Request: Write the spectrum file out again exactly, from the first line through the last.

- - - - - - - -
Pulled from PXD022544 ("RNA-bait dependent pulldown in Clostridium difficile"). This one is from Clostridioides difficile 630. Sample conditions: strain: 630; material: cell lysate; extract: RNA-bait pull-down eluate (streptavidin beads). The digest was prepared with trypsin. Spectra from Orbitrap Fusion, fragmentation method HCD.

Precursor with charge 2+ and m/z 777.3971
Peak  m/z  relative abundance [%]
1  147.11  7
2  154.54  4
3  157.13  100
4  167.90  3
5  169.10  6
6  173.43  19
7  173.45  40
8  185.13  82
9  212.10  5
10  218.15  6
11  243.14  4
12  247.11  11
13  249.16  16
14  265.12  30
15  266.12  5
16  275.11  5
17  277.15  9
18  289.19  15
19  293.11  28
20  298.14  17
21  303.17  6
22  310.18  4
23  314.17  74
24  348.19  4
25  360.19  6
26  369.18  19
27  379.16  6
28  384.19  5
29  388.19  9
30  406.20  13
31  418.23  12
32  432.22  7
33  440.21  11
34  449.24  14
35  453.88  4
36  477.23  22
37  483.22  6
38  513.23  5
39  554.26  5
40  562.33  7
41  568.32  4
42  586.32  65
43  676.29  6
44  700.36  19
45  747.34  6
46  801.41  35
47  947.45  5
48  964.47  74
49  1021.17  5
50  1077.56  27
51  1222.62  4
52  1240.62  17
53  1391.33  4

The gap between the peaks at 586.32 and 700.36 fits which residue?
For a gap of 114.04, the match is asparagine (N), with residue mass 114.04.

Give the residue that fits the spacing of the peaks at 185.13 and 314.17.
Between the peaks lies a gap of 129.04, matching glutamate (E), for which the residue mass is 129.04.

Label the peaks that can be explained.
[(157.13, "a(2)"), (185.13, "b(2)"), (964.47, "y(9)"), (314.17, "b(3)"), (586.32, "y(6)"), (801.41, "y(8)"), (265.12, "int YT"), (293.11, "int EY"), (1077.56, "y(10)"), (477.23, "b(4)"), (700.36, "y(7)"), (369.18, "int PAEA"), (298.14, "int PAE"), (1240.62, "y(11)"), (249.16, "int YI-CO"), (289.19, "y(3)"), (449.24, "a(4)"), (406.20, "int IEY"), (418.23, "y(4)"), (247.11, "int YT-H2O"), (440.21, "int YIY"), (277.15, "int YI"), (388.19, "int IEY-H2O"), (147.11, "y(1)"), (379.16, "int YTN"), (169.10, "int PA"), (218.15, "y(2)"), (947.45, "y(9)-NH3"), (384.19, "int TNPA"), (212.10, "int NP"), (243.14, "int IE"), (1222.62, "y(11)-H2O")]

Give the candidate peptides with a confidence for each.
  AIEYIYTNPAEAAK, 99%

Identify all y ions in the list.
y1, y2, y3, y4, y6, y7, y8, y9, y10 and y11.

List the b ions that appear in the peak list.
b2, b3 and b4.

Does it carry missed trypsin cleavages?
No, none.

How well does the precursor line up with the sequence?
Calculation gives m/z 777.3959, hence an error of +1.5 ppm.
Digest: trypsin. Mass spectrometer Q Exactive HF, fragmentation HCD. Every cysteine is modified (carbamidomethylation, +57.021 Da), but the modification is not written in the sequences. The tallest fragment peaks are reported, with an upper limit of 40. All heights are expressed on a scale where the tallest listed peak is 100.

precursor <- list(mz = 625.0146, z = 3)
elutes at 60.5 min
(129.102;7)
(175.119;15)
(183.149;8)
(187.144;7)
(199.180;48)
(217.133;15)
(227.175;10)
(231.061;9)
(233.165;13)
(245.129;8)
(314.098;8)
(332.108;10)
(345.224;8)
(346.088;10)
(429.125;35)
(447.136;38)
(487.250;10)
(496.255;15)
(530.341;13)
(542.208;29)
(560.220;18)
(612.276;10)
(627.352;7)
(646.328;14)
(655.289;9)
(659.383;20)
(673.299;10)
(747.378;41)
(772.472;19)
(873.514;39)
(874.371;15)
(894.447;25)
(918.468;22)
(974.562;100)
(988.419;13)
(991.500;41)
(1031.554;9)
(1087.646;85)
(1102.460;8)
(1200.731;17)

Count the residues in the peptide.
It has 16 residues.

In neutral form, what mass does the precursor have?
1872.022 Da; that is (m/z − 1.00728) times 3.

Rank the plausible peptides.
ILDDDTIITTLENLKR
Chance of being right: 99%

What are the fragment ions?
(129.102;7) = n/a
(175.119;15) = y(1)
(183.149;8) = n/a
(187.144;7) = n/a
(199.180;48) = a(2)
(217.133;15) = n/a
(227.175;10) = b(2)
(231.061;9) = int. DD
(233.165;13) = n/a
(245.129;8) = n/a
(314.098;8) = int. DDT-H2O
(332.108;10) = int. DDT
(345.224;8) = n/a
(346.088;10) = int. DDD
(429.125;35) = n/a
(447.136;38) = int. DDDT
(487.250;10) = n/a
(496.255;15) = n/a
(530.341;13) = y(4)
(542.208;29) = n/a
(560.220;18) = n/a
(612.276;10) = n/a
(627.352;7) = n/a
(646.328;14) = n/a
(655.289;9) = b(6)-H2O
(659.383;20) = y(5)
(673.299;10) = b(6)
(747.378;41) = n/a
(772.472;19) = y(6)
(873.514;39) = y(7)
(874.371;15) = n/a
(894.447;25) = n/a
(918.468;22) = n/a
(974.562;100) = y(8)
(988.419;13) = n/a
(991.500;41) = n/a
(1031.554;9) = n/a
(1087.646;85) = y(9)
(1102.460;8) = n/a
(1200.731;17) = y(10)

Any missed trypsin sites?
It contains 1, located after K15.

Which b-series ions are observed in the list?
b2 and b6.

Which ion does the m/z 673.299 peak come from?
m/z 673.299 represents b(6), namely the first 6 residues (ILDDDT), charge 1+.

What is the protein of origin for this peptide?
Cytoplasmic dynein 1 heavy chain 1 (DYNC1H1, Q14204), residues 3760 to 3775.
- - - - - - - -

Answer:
Pulled from PXD022544 ("RNA-bait dependent pulldown in Clostridium difficile"). This one is from Clostridioides difficile 630. Sample conditions: strain: 630; material: cell lysate; extract: RNA-bait pull-down eluate (streptavidin beads). The digest was prepared with trypsin. Spectra from Orbitrap Fusion, fragmentation method HCD.

Precursor with charge 2+ and m/z 777.3971
Peak  m/z  relative abundance [%]
1  147.11  7
2  154.54  4
3  157.13  100
4  167.90  3
5  169.10  6
6  173.43  19
7  173.45  40
8  185.13  82
9  212.10  5
10  218.15  6
11  243.14  4
12  247.11  11
13  249.16  16
14  265.12  30
15  266.12  5
16  275.11  5
17  277.15  9
18  289.19  15
19  293.11  28
20  298.14  17
21  303.17  6
22  310.18  4
23  314.17  74
24  348.19  4
25  360.19  6
26  369.18  19
27  379.16  6
28  384.19  5
29  388.19  9
30  406.20  13
31  418.23  12
32  432.22  7
33  440.21  11
34  449.24  14
35  453.88  4
36  477.23  22
37  483.22  6
38  513.23  5
39  554.26  5
40  562.33  7
41  568.32  4
42  586.32  65
43  676.29  6
44  700.36  19
45  747.34  6
46  801.41  35
47  947.45  5
48  964.47  74
49  1021.17  5
50  1077.56  27
51  1222.62  4
52  1240.62  17
53  1391.33  4

The gap between the peaks at 586.32 and 700.36 fits which residue?
For a gap of 114.04, the match is asparagine (N), with residue mass 114.04.

Give the residue that fits the spacing of the peaks at 185.13 and 314.17.
Between the peaks lies a gap of 129.04, matching glutamate (E), for which the residue mass is 129.04.

Label the peaks that can be explained.
[(157.13, "a(2)"), (185.13, "b(2)"), (964.47, "y(9)"), (314.17, "b(3)"), (586.32, "y(6)"), (801.41, "y(8)"), (265.12, "int YT"), (293.11, "int EY"), (1077.56, "y(10)"), (477.23, "b(4)"), (700.36, "y(7)"), (369.18, "int PAEA"), (298.14, "int PAE"), (1240.62, "y(11)"), (249.16, "int YI-CO"), (289.19, "y(3)"), (449.24, "a(4)"), (406.20, "int IEY"), (418.23, "y(4)"), (247.11, "int YT-H2O"), (440.21, "int YIY"), (277.15, "int YI"), (388.19, "int IEY-H2O"), (147.11, "y(1)"), (379.16, "int YTN"), (169.10, "int PA"), (218.15, "y(2)"), (947.45, "y(9)-NH3"), (384.19, "int TNPA"), (212.10, "int NP"), (243.14, "int IE"), (1222.62, "y(11)-H2O")]

Give the candidate peptides with a confidence for each.
  AIEYIYTNPAEAAK, 99%

Identify all y ions in the list.
y1, y2, y3, y4, y6, y7, y8, y9, y10 and y11.

List the b ions that appear in the peak list.
b2, b3 and b4.

Does it carry missed trypsin cleavages?
No, none.

How well does the precursor line up with the sequence?
Calculation gives m/z 777.3959, hence an error of +1.5 ppm.
Digest: trypsin. Mass spectrometer Q Exactive HF, fragmentation HCD. Every cysteine is modified (carbamidomethylation, +57.021 Da), but the modification is not written in the sequences. The tallest fragment peaks are reported, with an upper limit of 40. All heights are expressed on a scale where the tallest listed peak is 100.

precursor <- list(mz = 625.0146, z = 3)
elutes at 60.5 min
(129.102;7)
(175.119;15)
(183.149;8)
(187.144;7)
(199.180;48)
(217.133;15)
(227.175;10)
(231.061;9)
(233.165;13)
(245.129;8)
(314.098;8)
(332.108;10)
(345.224;8)
(346.088;10)
(429.125;35)
(447.136;38)
(487.250;10)
(496.255;15)
(530.341;13)
(542.208;29)
(560.220;18)
(612.276;10)
(627.352;7)
(646.328;14)
(655.289;9)
(659.383;20)
(673.299;10)
(747.378;41)
(772.472;19)
(873.514;39)
(874.371;15)
(894.447;25)
(918.468;22)
(974.562;100)
(988.419;13)
(991.500;41)
(1031.554;9)
(1087.646;85)
(1102.460;8)
(1200.731;17)

Count the residues in the peptide.
It has 16 residues.

In neutral form, what mass does the precursor have?
1872.022 Da; that is (m/z − 1.00728) times 3.

Rank the plausible peptides.
ILDDDTIITTLENLKR
Chance of being right: 99%

What are the fragment ions?
(129.102;7) = n/a
(175.119;15) = y(1)
(183.149;8) = n/a
(187.144;7) = n/a
(199.180;48) = a(2)
(217.133;15) = n/a
(227.175;10) = b(2)
(231.061;9) = int. DD
(233.165;13) = n/a
(245.129;8) = n/a
(314.098;8) = int. DDT-H2O
(332.108;10) = int. DDT
(345.224;8) = n/a
(346.088;10) = int. DDD
(429.125;35) = n/a
(447.136;38) = int. DDDT
(487.250;10) = n/a
(496.255;15) = n/a
(530.341;13) = y(4)
(542.208;29) = n/a
(560.220;18) = n/a
(612.276;10) = n/a
(627.352;7) = n/a
(646.328;14) = n/a
(655.289;9) = b(6)-H2O
(659.383;20) = y(5)
(673.299;10) = b(6)
(747.378;41) = n/a
(772.472;19) = y(6)
(873.514;39) = y(7)
(874.371;15) = n/a
(894.447;25) = n/a
(918.468;22) = n/a
(974.562;100) = y(8)
(988.419;13) = n/a
(991.500;41) = n/a
(1031.554;9) = n/a
(1087.646;85) = y(9)
(1102.460;8) = n/a
(1200.731;17) = y(10)

Any missed trypsin sites?
It contains 1, located after K15.

Which b-series ions are observed in the list?
b2 and b6.

Which ion does the m/z 673.299 peak come from?
m/z 673.299 represents b(6), namely the first 6 residues (ILDDDT), charge 1+.

What is the protein of origin for this peptide?
Cytoplasmic dynein 1 heavy chain 1 (DYNC1H1, Q14204), residues 3760 to 3775.